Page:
In this article we will talk about What is a Digital Certificate?, and in previous article we already discussed about Cyber Laws and Liability.
A digital certificate is equivalent to an electronic passport. They enable users, hosts, and organizations to exchange information securely over the Internet. Specifically, a digital certificate authenticates and verifies that users sending a message are who they claim to be. Digital certificates can also provide confidentiality for the receiver with the means to encrypt a reply.
Digital certificates are similar to physical certificates. For example, the paper-based Cisco Certified Network Associate Security (CCNA-S) certificate, the Certificate Authority (who authorized the certificate), and for how long the certificate is valid.
In this scenario, Bob is purchasing an online item from Alice’s website. Bob’s browser will use Alice’s digital certificate to ensure he is actually shopping on Alice’s website and to secure traffic between them.
Step 1: Bob decides to buy something on Alice’s website and clicks on “Proceed to Checkout”. His browser initiates a secure connection with Alice’s web server and displays a lock icon in the security status bar.
Step 2: Alice’s web server receives the request and replies by sending its digital certificate containing the web server public key and other information to Bob’s browser.
Step 3: Bob’s browser checks the digital certificate against stored certificates and confirms that he is indeed connected to Alice’s web server. Only trusted certificates permit the transaction to go forward. If the certificate is not valid, then communication fails.
Step 4: Bob’s web browser creates a unique session key that will be used for secure communication with Alice’s web server.
Step 5: Bob’s browser encrypts the session key using Alice’s public key and sends it to Alice’s web server.
Step 6: Alice’s web server receives the encrypted message from Bob’s browser. It uses its private key to decrypt the message and discover the session key. Future exchange between the web server and browser will now use the session key to encrypt data.
On the Internet, continually exchanging identification between all parties would be impractical. Therefore, individuals agree to accept the word of a neutral third party. Presumably, the third party does an in-depth investigation prior to the issuance of credentials. After this in-depth investigation, the third party issues credentials that are difficult to forge. From that point forward, all individuals who trust the third party simply accept the credentials that the third party issues.
In this process, she submits evidence of her identity, such as birth certificate, picture ID, and more to a government-licensing bureau. The bureau validates Alice’s identity and permits Alice to complete a driver’s examination. Upon successful completion, the licensing bureau issues Alice a driver license. Later, Alice needs to cash a check at the bank. Upon presenting the check to the bank teller, the bank teller asks her for ID. The bank, because it trusts the government-licensing bureau, verifies her identity and cashes the check.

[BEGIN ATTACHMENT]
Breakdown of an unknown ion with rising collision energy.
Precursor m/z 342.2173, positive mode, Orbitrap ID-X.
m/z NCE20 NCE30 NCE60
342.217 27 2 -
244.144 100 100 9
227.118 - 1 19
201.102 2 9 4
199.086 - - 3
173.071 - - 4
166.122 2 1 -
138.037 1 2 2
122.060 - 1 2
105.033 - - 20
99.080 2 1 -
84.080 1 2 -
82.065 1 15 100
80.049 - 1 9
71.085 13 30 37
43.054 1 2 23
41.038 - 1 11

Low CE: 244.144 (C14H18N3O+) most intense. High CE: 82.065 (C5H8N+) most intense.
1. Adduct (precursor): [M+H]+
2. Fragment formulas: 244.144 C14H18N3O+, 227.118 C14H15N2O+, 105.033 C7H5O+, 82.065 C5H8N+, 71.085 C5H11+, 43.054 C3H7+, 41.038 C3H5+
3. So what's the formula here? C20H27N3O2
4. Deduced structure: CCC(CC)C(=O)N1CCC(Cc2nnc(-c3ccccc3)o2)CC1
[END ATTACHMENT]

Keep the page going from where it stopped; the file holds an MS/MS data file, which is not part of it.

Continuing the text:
Certificate Authority (CA)
A certificate authority (CA) functions the same as the licensing bureau. The CA issues digital certificates that authenticate the identity of organizations and users. These certificates also sign messages to ensure that no one tampered with the messages.
As long as a digital certificate follows a standard structure, any entity can read and understand it regardless of the issuer. X.509 is a standard for a public key infrastructure (PKI) to manage digital certificates. PKI is the policies, roles, and procedures required to create, manage, distribute, use, store, and revoke digital certificates. The X.509 standard specifies that digital certificates contain the standard information.
Browsers and applications perform a validation check before they trust a certificate to ensure they are valid. The three processes include the following:
- Certificate Discovery validates the certification path by checking each certificate starting at the beginning with the root CA’s certificate
- Path Validation selects a certificate of the issuing CA for each certificate in the chain
- Revocation determines whether the certificate was revoked and why
An individual gets a certificate for a public key from a commercial CA. The certificate belongs to a chain of certificates called the chain of trust. The number of certificates in the chain depends on the hierarchical structure of the CA.
There is an offline Root CA and an online subordinate CA. The reason for the two-tier structure is that X.509 signing allows for easier recovery in the event of a compromise. If there is an offline CA, it can sign the new online CA certificate. If there is not an offline CA, a user has to install a new root CA certificate on every client machine, phone, or tablet.